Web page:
IN taking up arms against the mother country, Americans expected that Great Britain would be crippled by civil war: mobs of honest Englishmen would storm Parliament and the King's palace, overthrow the government, and make a just peace with the colonies. In actuality, Americans themselves were more sharply divided by the revolt than were Englishmen. As the patriots admitted, it was necessary for one part of the American people "to dragoon another at the same time that they are opposing a most powerful external foe," and in 1776 a committee of the Continental Congress declared that "if America falls, it will be owing to such divisions more than the force of our enemies." The opponents of the Revolution -- totaling perhaps as much as a third of the population -- were known as Tories or Loyalists. A large number were gentry: lawyers, doctors, clergymen, governmental officials, merchants, and large landowners.
Many well-to-do Americans were reluctant to embark their persons and their worldly goods upon the troubled waters where Sam Adams and his fellow radicals swam boldly; having much to lose, they hesitated to take the risks that poorer members of the community could scorn. Harvard graduates -- a more reliable index of social acceptability during the revolutionary period than at the present time -- made up a considerable part of the Massachusetts Loyalists. On the other hand, Harvard as well as Yale and Princeton contributed numerous leaders to the Revolution, Hancock and "the brace of Adamses" being the most notable of the Harvard revolutionaries.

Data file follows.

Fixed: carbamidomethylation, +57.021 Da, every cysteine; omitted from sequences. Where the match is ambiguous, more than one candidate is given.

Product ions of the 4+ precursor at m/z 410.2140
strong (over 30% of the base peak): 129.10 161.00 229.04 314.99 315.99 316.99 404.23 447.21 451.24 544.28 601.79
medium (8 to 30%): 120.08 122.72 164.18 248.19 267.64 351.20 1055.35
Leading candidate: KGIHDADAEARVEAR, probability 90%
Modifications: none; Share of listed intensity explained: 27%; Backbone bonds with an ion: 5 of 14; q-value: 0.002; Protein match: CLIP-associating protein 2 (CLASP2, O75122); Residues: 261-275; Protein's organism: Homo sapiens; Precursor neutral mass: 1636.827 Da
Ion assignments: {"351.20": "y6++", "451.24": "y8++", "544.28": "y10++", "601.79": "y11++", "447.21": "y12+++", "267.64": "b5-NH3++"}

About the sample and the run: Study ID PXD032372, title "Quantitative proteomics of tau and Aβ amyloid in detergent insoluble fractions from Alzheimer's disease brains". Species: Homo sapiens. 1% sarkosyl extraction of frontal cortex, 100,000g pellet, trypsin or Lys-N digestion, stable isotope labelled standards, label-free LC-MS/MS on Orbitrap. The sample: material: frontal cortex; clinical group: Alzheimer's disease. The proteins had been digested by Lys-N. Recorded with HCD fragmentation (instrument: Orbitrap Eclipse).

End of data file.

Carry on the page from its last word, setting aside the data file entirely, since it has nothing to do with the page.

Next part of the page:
In the North, it is fair to say, more of the gentry opposed the Revolution than in the Southern states. Sitting down to dinner with a Southern gentleman in 1776, one might assume that he was a patriot -- with almost as